MILITANT labor group the Bukluran ng Mangaggagawang Pilipino (BMP) in an e-mailed statement called out on the grieving families of the thirty-one victims of the fire that razed the Kentex Manfacturing Corporation located in Barangay Ugong in Valenzuela City to file the appropriate charges against the owner of the sandal company, a certain King G. Ong.
“As we all stand in solidarity with the grieving families for the loss of their loved ones, they must go beyond their anguish and turn their grief into a crusade for justice. For it is only in exacting swift justice for this horrid atrocity and irresponsibility will the victims’ memories be truly honored,” the statement said.
They also said that the donations coming from national and local government officials as well as the victims’ employer, a certain King G. Ong “will never be enough” to recompense the sorrow of loved ones.
The militants also pressed that officials from the labor department and attached agencies as well as local government officials must also be held accountable for the industrial tragedy.
The BMP asserted that the filing of charges will serve as a deterrent to officials to not neglect their duties, similar to the prosecuted city officials of Quezon City responsible for the Ozone Disco tragedy. They also added that it would force erring capitalists to abide by labor standards to the letter.
The group likewise presented their own volunteer legal counsels in assisting the families that would opt to seek justice.
Kentex: Not an isolated case
The socialist group said that the victims of the Kentex fire add up to the growing list of occupational health misfortunes in the past years. Among the companies which landed on the headlines for fatal workplace accidents include Keppel in Subic Bay for the deaths of more than thirty of its employees, Eton Properties in Makati with ten deaths in 2010, the Novo Jeans and Shirts were seventeen stay-in employees perished in Butuan City in 2012 and just last February two construction workers died and another eleven injured when a portion of The Suite building in the Bonifacio Global City collapsed.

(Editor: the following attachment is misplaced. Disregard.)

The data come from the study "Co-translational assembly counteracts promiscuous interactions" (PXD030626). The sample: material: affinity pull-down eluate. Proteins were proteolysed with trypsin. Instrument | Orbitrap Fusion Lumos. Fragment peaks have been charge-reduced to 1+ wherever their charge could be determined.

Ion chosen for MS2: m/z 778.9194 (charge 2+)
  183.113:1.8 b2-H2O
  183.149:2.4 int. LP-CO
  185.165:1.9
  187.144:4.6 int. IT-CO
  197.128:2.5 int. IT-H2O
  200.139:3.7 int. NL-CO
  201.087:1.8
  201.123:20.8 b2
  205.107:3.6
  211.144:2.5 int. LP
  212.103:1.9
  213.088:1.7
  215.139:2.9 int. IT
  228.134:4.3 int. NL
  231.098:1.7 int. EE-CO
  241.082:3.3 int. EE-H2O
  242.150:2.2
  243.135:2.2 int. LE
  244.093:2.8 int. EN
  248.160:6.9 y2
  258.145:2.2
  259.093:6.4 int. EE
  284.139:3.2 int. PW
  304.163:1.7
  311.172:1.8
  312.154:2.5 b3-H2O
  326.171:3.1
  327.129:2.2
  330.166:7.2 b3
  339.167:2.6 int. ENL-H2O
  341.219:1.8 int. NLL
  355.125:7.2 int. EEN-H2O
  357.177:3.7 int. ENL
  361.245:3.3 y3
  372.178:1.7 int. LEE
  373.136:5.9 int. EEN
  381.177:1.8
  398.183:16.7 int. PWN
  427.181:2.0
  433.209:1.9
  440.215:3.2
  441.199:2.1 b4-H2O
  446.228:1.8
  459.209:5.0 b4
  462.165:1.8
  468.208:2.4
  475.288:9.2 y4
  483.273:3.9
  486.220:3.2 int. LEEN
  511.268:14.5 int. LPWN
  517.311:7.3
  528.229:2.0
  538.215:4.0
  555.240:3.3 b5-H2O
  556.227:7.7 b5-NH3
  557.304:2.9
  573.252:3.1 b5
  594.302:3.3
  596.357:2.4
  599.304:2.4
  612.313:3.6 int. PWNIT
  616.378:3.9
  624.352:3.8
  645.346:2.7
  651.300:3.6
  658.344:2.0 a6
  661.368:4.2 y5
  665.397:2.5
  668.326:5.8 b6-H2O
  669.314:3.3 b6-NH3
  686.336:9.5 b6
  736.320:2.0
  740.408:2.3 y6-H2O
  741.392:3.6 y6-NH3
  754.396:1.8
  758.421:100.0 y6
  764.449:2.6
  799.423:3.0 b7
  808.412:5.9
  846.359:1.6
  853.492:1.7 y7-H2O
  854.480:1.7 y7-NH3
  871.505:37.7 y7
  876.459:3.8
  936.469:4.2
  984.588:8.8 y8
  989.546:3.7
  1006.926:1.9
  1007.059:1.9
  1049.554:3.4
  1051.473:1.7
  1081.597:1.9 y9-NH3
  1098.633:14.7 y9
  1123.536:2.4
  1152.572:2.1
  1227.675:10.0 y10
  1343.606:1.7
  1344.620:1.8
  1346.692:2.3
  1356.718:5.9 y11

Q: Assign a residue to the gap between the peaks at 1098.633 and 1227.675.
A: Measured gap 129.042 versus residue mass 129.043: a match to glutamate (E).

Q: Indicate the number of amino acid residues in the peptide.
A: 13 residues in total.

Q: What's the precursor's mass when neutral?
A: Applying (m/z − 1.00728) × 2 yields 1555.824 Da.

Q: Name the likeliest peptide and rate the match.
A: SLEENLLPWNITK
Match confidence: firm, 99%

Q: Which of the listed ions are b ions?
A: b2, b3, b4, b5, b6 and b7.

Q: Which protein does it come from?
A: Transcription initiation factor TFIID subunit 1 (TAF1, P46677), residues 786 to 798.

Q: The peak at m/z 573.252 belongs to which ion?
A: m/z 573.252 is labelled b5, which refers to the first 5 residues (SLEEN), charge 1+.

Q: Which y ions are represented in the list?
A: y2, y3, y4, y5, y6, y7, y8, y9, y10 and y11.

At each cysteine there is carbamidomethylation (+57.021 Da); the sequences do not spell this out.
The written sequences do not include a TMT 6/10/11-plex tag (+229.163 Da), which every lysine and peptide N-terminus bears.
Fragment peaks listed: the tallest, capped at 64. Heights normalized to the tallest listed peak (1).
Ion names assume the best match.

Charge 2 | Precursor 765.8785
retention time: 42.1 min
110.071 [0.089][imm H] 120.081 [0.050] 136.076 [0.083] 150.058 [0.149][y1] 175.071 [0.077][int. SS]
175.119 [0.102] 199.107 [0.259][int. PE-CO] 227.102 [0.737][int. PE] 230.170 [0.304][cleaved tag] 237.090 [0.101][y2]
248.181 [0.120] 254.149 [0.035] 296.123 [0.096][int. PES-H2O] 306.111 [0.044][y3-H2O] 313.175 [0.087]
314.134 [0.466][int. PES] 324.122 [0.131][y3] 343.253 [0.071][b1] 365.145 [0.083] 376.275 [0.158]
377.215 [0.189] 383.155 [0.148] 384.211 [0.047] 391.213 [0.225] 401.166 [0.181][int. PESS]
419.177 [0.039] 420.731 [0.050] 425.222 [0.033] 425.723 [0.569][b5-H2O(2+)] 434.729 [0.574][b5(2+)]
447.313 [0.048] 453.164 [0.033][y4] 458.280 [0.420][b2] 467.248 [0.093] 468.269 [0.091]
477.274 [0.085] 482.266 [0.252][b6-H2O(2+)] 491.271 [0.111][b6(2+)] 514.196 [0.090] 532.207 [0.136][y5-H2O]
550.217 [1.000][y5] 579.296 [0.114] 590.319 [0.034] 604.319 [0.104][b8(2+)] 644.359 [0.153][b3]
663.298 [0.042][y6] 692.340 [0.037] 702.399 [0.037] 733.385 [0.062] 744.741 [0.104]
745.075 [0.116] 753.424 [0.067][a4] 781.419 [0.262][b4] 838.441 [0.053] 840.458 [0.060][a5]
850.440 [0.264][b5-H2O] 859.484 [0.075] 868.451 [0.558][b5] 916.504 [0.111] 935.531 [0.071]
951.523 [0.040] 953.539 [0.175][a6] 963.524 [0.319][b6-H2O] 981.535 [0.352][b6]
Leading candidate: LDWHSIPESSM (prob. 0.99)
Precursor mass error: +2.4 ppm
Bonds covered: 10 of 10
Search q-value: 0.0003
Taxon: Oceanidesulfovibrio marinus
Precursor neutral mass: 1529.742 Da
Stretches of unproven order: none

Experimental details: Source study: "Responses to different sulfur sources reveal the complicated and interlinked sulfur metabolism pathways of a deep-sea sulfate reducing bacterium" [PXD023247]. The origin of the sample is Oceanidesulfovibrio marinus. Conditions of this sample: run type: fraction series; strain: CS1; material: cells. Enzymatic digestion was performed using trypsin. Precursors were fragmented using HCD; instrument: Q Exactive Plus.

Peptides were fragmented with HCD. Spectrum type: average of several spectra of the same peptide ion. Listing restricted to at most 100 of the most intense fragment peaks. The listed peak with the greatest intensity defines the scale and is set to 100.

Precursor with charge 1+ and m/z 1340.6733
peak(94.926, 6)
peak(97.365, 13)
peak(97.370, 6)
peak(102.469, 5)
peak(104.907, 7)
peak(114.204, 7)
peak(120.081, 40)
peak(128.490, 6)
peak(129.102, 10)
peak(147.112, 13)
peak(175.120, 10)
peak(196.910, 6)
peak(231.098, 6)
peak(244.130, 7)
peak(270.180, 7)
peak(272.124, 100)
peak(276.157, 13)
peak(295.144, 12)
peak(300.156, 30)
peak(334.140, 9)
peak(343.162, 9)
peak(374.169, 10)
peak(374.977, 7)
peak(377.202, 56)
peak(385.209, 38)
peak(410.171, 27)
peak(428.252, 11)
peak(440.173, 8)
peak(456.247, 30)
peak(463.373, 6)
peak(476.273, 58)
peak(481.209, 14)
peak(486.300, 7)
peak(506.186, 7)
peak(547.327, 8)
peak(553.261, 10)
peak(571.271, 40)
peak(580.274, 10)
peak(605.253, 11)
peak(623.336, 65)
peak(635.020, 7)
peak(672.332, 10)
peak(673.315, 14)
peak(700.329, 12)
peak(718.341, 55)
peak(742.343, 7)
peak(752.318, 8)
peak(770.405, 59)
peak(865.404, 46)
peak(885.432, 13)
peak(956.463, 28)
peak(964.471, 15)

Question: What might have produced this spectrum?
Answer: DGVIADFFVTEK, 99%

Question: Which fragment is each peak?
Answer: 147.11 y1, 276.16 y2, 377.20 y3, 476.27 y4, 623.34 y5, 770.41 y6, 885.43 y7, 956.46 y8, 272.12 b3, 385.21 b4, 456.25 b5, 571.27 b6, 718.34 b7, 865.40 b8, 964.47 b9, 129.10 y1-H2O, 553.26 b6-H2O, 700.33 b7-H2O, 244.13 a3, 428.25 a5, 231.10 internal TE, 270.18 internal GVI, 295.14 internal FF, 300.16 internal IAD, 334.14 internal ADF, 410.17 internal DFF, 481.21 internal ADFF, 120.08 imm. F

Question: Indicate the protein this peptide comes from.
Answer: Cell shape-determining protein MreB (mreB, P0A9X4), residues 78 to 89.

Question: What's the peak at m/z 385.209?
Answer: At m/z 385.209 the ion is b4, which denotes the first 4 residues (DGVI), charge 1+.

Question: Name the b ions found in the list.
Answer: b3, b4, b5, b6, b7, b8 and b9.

Unfortunately, none has been held criminally liable for the neglect and non-compliance of occupational health standards. Almost all of the fire victims were casual employees with no death benefits to claim as per law.
Rooted in a flawed policy
The militants assailed the government for its continued neglect of occupational health and safety issues in workplaces. They cited the Department Order (DO) 57-04 of the labor department as a concrete example of government policies dodging their responsibility to ensure the implementation of labor standards in the workplace.
The DO 57-04 permits factory owners that employ more than 200 workers to conduct “self-assessments” on their occupational health and safety compliance. The militants argued that companies that hire more than 200 workers are most likely employed in perilous occupations, this include the construction, mining and manufacturing industries.
“This Aquino government is a complete travesty when it comes to the welfare of the real producers of his much-publicized economic growth. Not only does Aquino take the credit away from us but enforces outright anti-labor policies that keeps the value of our labor cheap and our right to security of tenure and organization systematically violated forcing us to accept low-paying and precarious jobs, the statement added.
The militants said that the government’s negligence and “legalized” atrocities has only strengthened their resolve to oust Aquino from power and make him liable.